Disneyland’s First Customer Is Still Going To The Park


It was July 18th 1955. Dave MacPherson was a 22 year old Scotsman and student at Long Beach State College. The day before, he was watching ABC when he heard the invitation to the general public to come and experience Disneyland. Dave immediately decided he was going to be the first person in line.

He drove the 10 miles to Anaheim on his motorbike and started the line at 2 am. “I decided I wanted to be the first in line. The first person to go into the park who wasn’t a relative of Walt’s or some celebrity. The first regular guy to go in the front door,” Dave said.

Dave only paid $1 for his admission ticket. “Back then folks would pay for admission and then buy books of tickets for various attractions.” As the first customer, Dave received a complimentary card to use on the attractions, but he never got the chance to use it as he had to get back to school. He was unable to ride a single attraction that day.

Complimentary Ticket
The Scotsman was excited to learn later, that he was to receive a lifetime pass for being the first ‘regular guy’ ever to enter the park and has been enjoying the perks annually since. His lifetime pass comes in installments every year.

”Each January I eagerly await the arrival of the next installment of the pass which is then good for another year at any Disney park, and I have received these annual passes since 1955. At the beginning it was just a paper or cardboard pass and for years it was silver. In recent years it has been red in color and is made like a credit card and says on the front “VIP MAIN ENTRANCE PASS”. The reverse side has my name and says: Admit Passholder and 3 Guests.”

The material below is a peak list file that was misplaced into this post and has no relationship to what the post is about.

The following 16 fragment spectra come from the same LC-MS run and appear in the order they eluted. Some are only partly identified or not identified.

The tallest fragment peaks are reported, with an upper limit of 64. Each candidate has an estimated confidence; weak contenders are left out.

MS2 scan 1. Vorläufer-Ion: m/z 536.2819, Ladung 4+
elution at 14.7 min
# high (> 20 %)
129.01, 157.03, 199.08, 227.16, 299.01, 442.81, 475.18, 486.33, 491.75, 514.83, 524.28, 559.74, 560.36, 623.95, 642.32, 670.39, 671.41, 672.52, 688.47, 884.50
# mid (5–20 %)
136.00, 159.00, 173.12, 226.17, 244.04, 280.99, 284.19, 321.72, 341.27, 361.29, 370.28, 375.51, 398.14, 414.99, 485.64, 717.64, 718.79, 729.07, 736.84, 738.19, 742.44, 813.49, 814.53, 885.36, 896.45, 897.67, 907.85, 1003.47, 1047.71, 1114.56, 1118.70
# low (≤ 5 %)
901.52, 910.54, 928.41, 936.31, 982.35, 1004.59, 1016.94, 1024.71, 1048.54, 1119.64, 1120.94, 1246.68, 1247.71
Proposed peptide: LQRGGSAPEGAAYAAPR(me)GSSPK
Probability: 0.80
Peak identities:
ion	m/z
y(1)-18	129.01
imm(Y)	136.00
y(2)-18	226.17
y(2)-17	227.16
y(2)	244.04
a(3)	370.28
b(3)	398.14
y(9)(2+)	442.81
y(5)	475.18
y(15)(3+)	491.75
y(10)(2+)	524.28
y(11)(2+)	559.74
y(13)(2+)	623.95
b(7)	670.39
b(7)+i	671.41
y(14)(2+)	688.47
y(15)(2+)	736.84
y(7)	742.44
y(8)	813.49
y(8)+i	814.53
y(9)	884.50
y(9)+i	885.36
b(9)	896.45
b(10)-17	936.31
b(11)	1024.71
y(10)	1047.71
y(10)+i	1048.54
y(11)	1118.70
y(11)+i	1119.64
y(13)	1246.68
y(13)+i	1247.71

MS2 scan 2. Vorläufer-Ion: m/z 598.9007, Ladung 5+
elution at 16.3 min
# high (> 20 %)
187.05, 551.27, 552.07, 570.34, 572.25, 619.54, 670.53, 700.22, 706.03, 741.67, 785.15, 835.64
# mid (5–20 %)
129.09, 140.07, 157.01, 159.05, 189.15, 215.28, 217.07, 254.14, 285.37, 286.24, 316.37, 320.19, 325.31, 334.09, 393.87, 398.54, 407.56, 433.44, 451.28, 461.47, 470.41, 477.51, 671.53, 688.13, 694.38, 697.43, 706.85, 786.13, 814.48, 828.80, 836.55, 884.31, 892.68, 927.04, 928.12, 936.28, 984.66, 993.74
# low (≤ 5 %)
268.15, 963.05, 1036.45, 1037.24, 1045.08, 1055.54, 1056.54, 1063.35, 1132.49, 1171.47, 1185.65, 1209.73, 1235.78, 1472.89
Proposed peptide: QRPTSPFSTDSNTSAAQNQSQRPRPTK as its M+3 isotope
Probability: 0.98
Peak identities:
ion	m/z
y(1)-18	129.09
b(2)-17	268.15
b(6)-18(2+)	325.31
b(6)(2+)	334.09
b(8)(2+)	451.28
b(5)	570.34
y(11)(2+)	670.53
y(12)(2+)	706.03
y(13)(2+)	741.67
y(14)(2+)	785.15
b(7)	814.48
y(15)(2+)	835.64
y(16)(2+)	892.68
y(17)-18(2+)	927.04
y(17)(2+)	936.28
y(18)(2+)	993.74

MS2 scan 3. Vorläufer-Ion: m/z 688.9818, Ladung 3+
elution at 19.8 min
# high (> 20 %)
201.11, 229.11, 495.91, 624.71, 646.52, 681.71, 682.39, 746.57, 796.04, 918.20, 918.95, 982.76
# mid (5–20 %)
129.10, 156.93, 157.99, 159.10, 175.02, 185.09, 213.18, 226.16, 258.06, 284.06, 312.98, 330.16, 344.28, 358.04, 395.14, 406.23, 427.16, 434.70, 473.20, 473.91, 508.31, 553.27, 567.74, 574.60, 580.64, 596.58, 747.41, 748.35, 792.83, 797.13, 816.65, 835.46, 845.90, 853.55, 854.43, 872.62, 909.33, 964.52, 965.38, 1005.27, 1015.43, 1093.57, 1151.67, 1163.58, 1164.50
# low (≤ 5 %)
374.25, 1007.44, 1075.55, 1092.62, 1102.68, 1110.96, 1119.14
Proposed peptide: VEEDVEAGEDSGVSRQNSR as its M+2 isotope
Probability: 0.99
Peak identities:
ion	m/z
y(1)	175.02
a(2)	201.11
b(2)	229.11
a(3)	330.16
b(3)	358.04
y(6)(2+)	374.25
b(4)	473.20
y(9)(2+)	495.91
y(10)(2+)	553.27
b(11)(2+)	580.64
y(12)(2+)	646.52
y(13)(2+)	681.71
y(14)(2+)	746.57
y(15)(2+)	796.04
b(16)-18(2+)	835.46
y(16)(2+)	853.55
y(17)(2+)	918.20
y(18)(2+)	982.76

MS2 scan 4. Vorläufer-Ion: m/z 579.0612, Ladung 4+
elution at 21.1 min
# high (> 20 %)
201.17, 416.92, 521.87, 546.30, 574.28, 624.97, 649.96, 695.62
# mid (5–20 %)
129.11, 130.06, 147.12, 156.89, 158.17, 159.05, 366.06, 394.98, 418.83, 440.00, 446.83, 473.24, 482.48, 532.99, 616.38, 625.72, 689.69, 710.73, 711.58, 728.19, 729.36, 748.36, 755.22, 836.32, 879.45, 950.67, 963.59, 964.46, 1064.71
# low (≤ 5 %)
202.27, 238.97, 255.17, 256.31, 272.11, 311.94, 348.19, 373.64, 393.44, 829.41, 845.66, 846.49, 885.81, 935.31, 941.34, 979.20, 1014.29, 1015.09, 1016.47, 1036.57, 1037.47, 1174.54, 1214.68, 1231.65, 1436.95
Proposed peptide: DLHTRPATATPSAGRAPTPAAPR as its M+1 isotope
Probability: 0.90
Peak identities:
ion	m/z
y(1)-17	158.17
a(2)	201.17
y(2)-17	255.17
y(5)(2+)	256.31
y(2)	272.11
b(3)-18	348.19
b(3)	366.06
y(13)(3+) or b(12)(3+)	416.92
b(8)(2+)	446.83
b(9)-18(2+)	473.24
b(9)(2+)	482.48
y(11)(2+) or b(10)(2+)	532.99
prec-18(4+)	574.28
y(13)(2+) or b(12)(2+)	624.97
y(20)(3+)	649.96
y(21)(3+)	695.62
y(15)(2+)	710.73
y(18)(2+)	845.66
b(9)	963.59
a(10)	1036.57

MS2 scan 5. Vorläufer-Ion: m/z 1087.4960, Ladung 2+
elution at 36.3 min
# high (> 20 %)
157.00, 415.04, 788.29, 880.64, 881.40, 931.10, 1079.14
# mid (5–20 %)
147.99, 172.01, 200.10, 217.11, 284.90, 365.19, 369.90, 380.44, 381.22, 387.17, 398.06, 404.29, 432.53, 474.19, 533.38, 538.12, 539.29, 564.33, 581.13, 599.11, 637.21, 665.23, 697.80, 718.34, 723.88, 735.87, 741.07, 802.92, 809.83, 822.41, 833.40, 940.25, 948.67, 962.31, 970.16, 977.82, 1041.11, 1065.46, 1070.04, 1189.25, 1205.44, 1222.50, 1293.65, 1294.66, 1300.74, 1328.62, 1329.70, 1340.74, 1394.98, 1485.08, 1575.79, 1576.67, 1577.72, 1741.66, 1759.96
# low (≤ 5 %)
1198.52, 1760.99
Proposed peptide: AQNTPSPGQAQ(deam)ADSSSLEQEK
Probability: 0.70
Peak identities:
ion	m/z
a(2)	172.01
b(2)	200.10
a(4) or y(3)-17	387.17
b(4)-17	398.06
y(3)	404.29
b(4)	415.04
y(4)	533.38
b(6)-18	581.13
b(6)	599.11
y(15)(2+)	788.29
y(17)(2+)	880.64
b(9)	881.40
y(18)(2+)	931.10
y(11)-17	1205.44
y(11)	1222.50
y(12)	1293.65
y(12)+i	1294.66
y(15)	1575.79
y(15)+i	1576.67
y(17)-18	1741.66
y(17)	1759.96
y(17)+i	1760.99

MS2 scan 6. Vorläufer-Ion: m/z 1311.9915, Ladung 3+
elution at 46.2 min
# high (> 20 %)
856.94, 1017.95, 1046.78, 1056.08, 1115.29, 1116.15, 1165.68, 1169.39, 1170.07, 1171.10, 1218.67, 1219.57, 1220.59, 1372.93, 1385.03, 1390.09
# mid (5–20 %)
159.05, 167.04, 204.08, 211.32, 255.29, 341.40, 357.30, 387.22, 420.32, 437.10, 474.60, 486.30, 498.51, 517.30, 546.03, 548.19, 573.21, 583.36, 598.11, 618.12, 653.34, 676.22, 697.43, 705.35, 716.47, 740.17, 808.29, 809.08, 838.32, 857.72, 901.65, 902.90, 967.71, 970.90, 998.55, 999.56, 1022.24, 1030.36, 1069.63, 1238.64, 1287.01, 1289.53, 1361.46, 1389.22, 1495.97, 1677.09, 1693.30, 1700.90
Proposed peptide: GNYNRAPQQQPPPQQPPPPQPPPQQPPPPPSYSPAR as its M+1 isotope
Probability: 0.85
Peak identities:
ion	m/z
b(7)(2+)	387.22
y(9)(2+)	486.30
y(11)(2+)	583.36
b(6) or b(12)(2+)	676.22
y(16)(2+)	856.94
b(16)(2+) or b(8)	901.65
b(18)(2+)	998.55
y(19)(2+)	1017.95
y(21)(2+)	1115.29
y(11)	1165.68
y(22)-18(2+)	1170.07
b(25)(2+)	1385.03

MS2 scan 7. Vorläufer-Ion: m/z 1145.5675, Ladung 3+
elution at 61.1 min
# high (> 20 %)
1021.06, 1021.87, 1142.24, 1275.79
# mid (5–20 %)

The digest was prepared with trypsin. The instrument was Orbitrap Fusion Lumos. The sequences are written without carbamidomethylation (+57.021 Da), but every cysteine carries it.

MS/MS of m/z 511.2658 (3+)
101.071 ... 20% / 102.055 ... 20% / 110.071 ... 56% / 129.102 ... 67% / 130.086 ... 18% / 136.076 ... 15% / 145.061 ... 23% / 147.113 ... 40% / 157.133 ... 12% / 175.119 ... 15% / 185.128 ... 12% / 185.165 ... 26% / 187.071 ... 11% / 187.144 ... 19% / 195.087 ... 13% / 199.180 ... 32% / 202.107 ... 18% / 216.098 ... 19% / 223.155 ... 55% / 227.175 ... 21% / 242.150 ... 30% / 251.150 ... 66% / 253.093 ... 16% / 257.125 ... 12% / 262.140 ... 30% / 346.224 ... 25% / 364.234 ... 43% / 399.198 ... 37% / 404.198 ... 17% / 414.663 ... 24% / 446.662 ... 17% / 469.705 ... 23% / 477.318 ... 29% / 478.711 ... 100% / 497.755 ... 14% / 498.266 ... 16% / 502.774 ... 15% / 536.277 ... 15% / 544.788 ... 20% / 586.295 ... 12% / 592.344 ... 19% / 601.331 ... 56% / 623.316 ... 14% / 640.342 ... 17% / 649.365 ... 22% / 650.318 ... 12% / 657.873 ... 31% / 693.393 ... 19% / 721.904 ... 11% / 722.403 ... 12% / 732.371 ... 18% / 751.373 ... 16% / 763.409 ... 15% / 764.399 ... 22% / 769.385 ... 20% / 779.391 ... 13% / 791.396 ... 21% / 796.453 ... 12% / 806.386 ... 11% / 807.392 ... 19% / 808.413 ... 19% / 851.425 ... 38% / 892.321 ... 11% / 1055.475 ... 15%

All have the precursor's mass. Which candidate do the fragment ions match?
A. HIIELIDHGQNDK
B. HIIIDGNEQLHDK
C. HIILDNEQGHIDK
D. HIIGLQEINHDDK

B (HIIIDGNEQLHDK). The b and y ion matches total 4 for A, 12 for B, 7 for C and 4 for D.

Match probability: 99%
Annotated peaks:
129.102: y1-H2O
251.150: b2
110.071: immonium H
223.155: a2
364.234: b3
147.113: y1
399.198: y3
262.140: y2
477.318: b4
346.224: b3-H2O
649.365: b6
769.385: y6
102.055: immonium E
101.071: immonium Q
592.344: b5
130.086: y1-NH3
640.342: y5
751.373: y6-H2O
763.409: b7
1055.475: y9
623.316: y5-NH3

Lifetime Pass
The pass was originally only for Disneyland but has since been extended to any Disney park in the world.

In his later years, he’d take his wife Wanda and his good friends Martha and Joe Ortiz. He carries photocopies of a page in his scrapbook containing “first-day” news clippings from papers in LA and Long Beach proving that he indeed bought the first ticket, as he’s since lost his admission ticket from that Magical July day.

“It isn’t unusual after I give a copy of that scrapbook page to anyone manning the entrance gate, to have that official shout to the crowd, “Folks, this man bought the first ticket to Disneyland when it opened in 1955.” He goes on to say that after that announcement he almost always gets approached by people from all over the world who ask for his autograph or for a picture of him and his wife Wanda.

It’s hard to imagine what it was like there on that magical day when Disneyland was opened to the general public for the very first time. Disneyland is the only theme park designed and built to completion under the direct supervision of Walt Disney. A one day ticket in 1955 was only $1 for adults and 50 cents for children.

Each of the park’s attractions had a fee. Many cost around 25 to 35 cents for adults and 10 to 25 cents for kids. If you decided to try everything it could cost you around $8.70 for yourself and $5.15 for each child. In comparison, one day passes today are $99 for those above age 10, with an additional $40 fee to experience both parks that make up Disneyland.

Some of the rides and attractions available on opening day included:

Autopia, Disneyland Band, Disneyland Railroad Main Street Station, Disney Railroad New Orleans Square Station, Jungle Cruise, Mad Tea Party, Main Street Cinema (showed mainly silent films), Main Entrance, Mark Twain Riverboat, Mr. Toad’s Wild Ride, Peter Pan’s Flight, Snow White’s Scary Adventures, Storybook Land Canal Boats, and of course King Arthur Carrousel.

I don’t know about you, but I’m definitely a little jealous of the Scotsman who was first in line that day and gets to enjoy Disney park magic whenever he wants!

Be the first to comment on "Disneyland’s First Customer Is Still Going To The Park"

Share your thoughts!